i was wondering if there are fruits and vegetables that are a lot better for you than other? i know this might be a really dumb question, but i'm asking anyway, haha. i've noticed that grapefruit is in a lot of diet plans. is is better than, say an apple? or celery, ugh --unless lathered in peanut butter, haha, is a known negative calorie food. what are some other negative calorie vegatable? or fruit? and are carrots good, do they not have a lot of natural sugar or am i wrong? bc they are the only vegetables i can stand to eat plain !
01-28-2011, 02:43 AM
I think a lot of that "____ is a Miracle Food!" stuff is overblown. Food isn't poison, it isn't medicine, it's just...food. Fortunately we live in a golden age of rationality and Google, so it's possible to look directly at nutrition information on a prospective snack. I find the stuff I want to eat by choosing what I like first, then looking it up and seeing how much of it I should have if I want to continue to lose weight. If I see nutritional info that I don't like (who knew persimmons were tasty little calorie-bombs?), then I just eat less of that thing.
I'm convinced grapefruit is on a lot of diet menus as punishment for having gotten fat in the first place. ;) Actually, it purportedly has enzymes that make it a "fat-burner," but there's zero evidence that they work that way inside the human body. Most grapefruit diets work because filling your belly with relatively low-calorie grapefruit means you aren't able to fill it with high-calorie foods.
On the other hand, eating most "miracle food" likely won't do any harm. From the "Can't Hurt, Might Help" standpoint, choosing grapefruit (or oat bran or acai berry juice or whatever the latest must-have food is) occasionally is fine. If you want to optimize your health, a good rule of thumb is to "eat the rainbow"--pick fruits and vegetables of a wide color range and you'll probably get a broader range of nutrients as well.
Lucky Charms, by the way, do not count as "eating the rainbow," unfortunately. :D
Non-starchy vegetables tend to be a lot more weight-loss-friendly than the starchy ones like potatoes and corn. You can eat piles of them for very little calorie cost. That doesn't make the high-carb ones bad, but they are more calorie-dense. So are most fruits (vile grapefruit is an exception; it's low-calorie because it's so nasty that even calories flee from that acrid horror).
As for the "negative calorie food" thing, it is (sadly) a myth. Even celery has calories, and they are indeed positive calories; the chewing and digestion of celery doesn't burn more calories than the celery itself contains.
Congratulations on your 40-pound loss so far, by the way! That is outstanding and I can't wait to get to where you are. :)
01-28-2011, 05:12 AM
I don't think any fruits or vegetables are necessarily "better" for you than others, they all just have different nutrition values. A large apple has about 110 calories, 22 g sugar, 5 g fiber. A whole grapefruit has 104 calories, 17 g sugar, 4 g fiber. If you're focusing on lower calories or lower sugar, you might choose the grapefruit (since a serving is 1/2 the grapefruit, not the whole thing). If you want more fiber, you might choose the apple. Or maybe you want the high amounts of vitamins A and C from the grapefruit. Is the apple better than the grapefruit or the grapefruit better than the apple? No.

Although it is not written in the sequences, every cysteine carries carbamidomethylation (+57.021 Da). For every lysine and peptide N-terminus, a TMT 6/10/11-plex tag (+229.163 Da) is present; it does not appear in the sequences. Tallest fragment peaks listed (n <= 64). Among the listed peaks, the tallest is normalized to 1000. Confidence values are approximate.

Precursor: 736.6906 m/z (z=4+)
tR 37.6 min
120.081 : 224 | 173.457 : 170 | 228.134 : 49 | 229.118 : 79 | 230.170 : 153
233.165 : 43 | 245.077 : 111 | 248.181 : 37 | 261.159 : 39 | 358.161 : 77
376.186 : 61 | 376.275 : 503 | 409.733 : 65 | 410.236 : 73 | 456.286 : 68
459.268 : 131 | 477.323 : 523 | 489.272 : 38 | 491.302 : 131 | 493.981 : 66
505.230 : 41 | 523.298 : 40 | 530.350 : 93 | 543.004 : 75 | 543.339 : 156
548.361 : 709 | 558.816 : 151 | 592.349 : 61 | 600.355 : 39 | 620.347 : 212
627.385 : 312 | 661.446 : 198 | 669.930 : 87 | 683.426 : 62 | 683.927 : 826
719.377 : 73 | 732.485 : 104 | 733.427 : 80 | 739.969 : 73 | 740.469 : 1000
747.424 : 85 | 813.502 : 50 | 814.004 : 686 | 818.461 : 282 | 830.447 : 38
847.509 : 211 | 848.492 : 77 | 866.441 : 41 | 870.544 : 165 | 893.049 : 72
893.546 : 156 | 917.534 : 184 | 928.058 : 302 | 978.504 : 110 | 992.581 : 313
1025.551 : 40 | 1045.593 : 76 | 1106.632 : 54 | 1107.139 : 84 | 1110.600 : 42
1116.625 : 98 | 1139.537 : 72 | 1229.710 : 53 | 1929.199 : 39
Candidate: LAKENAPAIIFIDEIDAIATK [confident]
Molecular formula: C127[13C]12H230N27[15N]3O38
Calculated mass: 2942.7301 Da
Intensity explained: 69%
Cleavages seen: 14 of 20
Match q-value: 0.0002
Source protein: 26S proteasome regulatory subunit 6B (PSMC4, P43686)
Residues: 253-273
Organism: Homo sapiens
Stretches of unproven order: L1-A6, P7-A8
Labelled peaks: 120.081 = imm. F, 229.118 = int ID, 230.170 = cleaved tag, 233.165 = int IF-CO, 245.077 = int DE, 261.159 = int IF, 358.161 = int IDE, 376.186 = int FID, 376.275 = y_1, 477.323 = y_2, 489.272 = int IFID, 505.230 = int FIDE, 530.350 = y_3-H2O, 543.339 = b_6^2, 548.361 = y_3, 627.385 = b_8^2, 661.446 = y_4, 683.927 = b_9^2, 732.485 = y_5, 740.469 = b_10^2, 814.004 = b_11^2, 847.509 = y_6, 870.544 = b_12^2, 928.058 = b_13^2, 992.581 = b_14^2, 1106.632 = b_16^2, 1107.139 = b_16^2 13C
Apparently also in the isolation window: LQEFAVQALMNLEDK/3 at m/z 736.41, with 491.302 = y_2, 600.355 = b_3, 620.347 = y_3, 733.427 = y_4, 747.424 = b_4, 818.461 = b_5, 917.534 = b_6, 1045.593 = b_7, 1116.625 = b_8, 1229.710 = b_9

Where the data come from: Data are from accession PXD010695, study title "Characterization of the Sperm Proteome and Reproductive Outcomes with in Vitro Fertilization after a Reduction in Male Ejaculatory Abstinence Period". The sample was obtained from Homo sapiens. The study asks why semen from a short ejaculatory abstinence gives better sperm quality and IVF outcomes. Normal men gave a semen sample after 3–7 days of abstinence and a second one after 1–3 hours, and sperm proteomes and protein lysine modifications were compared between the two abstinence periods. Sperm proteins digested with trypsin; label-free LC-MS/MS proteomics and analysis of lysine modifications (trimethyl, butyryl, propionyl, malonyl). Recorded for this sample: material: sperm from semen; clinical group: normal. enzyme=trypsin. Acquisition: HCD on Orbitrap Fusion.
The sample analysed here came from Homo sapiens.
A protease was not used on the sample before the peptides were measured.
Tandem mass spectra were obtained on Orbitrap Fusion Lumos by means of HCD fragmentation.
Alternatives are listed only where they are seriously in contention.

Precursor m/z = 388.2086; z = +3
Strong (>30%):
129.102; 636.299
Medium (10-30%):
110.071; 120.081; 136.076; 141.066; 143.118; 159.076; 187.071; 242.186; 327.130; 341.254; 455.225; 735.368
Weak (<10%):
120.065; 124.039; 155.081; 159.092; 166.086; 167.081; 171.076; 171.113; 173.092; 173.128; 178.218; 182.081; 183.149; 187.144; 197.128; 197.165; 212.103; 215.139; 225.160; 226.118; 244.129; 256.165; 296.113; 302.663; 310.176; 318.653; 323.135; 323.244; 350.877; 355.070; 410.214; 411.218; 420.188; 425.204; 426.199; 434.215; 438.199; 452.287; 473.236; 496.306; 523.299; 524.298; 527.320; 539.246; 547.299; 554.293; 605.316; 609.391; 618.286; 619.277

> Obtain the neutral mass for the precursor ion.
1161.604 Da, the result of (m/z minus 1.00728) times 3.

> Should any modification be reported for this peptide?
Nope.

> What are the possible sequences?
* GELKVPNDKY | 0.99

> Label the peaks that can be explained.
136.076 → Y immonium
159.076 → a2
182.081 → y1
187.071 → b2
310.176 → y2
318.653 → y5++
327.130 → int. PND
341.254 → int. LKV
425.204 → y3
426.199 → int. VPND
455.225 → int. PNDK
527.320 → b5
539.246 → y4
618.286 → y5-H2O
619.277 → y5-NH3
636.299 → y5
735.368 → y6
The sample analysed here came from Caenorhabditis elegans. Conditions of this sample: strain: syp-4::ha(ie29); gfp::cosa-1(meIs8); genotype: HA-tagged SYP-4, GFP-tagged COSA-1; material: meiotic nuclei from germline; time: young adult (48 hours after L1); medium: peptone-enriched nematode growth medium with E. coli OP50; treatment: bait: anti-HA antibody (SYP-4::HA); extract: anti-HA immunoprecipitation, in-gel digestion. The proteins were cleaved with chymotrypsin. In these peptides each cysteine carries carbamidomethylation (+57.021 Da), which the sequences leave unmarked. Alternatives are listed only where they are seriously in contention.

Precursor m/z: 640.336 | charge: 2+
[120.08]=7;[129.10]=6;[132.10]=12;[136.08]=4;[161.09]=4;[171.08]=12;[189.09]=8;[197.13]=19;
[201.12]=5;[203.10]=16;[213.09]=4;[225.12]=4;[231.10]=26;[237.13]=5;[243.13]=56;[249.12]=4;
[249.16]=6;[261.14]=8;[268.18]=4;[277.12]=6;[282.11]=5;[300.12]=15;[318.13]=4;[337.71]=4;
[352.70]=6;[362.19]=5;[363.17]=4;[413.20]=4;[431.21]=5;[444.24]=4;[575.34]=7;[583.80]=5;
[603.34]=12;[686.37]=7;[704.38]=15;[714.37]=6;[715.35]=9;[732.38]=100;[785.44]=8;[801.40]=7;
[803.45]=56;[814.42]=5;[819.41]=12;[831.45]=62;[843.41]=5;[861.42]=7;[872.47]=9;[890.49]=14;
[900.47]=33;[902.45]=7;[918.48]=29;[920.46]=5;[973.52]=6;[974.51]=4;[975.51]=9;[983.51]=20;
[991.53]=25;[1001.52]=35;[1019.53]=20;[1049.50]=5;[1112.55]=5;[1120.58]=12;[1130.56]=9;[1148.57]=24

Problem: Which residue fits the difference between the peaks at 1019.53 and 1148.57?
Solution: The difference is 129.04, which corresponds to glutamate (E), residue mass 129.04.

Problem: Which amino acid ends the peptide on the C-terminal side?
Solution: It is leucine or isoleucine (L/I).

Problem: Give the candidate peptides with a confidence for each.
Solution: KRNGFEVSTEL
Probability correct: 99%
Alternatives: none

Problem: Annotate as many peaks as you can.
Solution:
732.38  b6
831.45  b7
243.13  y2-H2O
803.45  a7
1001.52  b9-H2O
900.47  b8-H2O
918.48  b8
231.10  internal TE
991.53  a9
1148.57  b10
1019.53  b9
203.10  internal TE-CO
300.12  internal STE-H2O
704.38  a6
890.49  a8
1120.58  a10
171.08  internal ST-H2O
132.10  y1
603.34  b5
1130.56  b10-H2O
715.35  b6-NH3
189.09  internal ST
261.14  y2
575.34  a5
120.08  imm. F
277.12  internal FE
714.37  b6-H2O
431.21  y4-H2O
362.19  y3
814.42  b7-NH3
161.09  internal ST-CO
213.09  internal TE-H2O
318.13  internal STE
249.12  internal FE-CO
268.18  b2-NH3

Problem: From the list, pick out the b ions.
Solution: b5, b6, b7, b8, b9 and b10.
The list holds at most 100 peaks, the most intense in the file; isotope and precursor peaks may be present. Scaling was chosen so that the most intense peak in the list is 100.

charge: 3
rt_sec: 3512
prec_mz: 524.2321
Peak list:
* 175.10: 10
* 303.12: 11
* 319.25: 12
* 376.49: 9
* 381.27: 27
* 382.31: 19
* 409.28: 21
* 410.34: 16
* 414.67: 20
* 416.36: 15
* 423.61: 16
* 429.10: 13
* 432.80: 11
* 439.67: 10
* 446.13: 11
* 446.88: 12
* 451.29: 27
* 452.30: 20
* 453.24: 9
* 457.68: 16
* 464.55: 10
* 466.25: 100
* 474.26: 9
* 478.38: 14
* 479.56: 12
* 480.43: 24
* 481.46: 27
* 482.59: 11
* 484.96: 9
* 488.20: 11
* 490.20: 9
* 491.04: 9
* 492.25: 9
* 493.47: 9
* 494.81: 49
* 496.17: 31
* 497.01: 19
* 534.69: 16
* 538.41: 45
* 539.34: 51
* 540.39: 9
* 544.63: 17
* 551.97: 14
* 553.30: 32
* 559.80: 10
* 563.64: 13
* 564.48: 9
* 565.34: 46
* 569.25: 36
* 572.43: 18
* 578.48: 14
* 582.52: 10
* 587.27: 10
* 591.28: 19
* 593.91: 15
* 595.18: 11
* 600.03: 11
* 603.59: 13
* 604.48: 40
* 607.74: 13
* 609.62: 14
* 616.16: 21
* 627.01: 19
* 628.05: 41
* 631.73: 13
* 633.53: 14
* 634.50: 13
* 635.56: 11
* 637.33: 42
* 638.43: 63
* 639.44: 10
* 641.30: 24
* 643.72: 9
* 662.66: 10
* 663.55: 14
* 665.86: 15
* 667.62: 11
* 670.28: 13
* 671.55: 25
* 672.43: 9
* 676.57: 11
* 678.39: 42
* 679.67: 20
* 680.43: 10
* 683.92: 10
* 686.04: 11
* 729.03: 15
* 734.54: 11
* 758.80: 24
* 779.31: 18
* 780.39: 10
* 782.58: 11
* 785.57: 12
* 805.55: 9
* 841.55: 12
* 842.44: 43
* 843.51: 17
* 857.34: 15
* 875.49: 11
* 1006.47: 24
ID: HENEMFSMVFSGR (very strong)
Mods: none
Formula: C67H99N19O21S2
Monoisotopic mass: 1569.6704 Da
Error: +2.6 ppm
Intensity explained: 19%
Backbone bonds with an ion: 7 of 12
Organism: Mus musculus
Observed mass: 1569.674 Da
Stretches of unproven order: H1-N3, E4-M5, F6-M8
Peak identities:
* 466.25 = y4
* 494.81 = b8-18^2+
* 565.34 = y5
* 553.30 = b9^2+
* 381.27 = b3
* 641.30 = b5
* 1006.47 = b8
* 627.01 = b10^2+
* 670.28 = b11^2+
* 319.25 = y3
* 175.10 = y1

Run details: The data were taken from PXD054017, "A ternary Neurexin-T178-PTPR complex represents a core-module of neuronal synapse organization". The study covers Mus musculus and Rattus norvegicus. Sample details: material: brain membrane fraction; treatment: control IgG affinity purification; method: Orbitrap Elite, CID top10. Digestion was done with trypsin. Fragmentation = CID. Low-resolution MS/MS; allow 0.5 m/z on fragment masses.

As for carrots, it depends on how much sugar you think is "a lot". They've got more sugar than celery, but significantly less than that apple.
There's a wide variety of fruits and veggies out there, and if you can't stand some of them plain or at all, that's okay! Adding peanut butter to celery doesn't deplete it's nutrients, plus the peanut butter is full of nutrition as well, you'd just have to watch the amount if you're watching your calories.
Like Nola said, there aren't really any "negative" calorie foods. If they've got calories they're positive ones, no matter how many people want to claim that the calories it takes to chew and digest cancel them out.
Anyway, I really wouldn't worry too much about which fruits and veggies are "good". They're fruits and veggies, they're all good, just in different ways. Some people watch carbs so they avoid some veggies, others watch sugars so they avoid fruits. It all depends on you as to what fruits and veggies you're going to eat.
01-31-2011, 06:52 PM
Thank you both. & nola, i'm sure you'll be here soon ! ;)
01-31-2011, 09:16 PM
Deep colors tend to signify more antioxidants, so often the deepest colored fruits and veggies are considered the "superfoods," and there are some interesting superfood books that are fun to read, but none of them should be taken as "eat only these," and "never eat those..."
The best strategy, in my opinion is focusing on variety by eating a lot of different colors and types rather than trying to stick to a "superfood" list.
I love trying new fruits and vegetables. I even love grapefruit (but can't eat them often because of my medications).
Tonight I had bought a couple blood oranges. The blood orange has a red or red/purple inside (the ones I bought were deep purple red), very juicy and sweet with a flavor of sweet orange with a hint of raspberries.
Sprouts are often called a superfood, because they're often more nutritious than the adult plan, but I like them for another reason. Tasty, cheap, and fun to grow.
Seeds for sprouting seem expensive (about $.30 - $3 per ounce, or $5 - $35 per pound), but a very small amount of seeds makes a huge crop of sprouts. Compared to the price of sprouts in the grocery store, it's about 1/10th the price to grow them at home, and they're so much tastier.
Sproutpeople.org is a really cool website. Not only can you buy sprout seeds, sprout equipment, and books; they have instructions for sprouting almost every sprout you'd want to grow.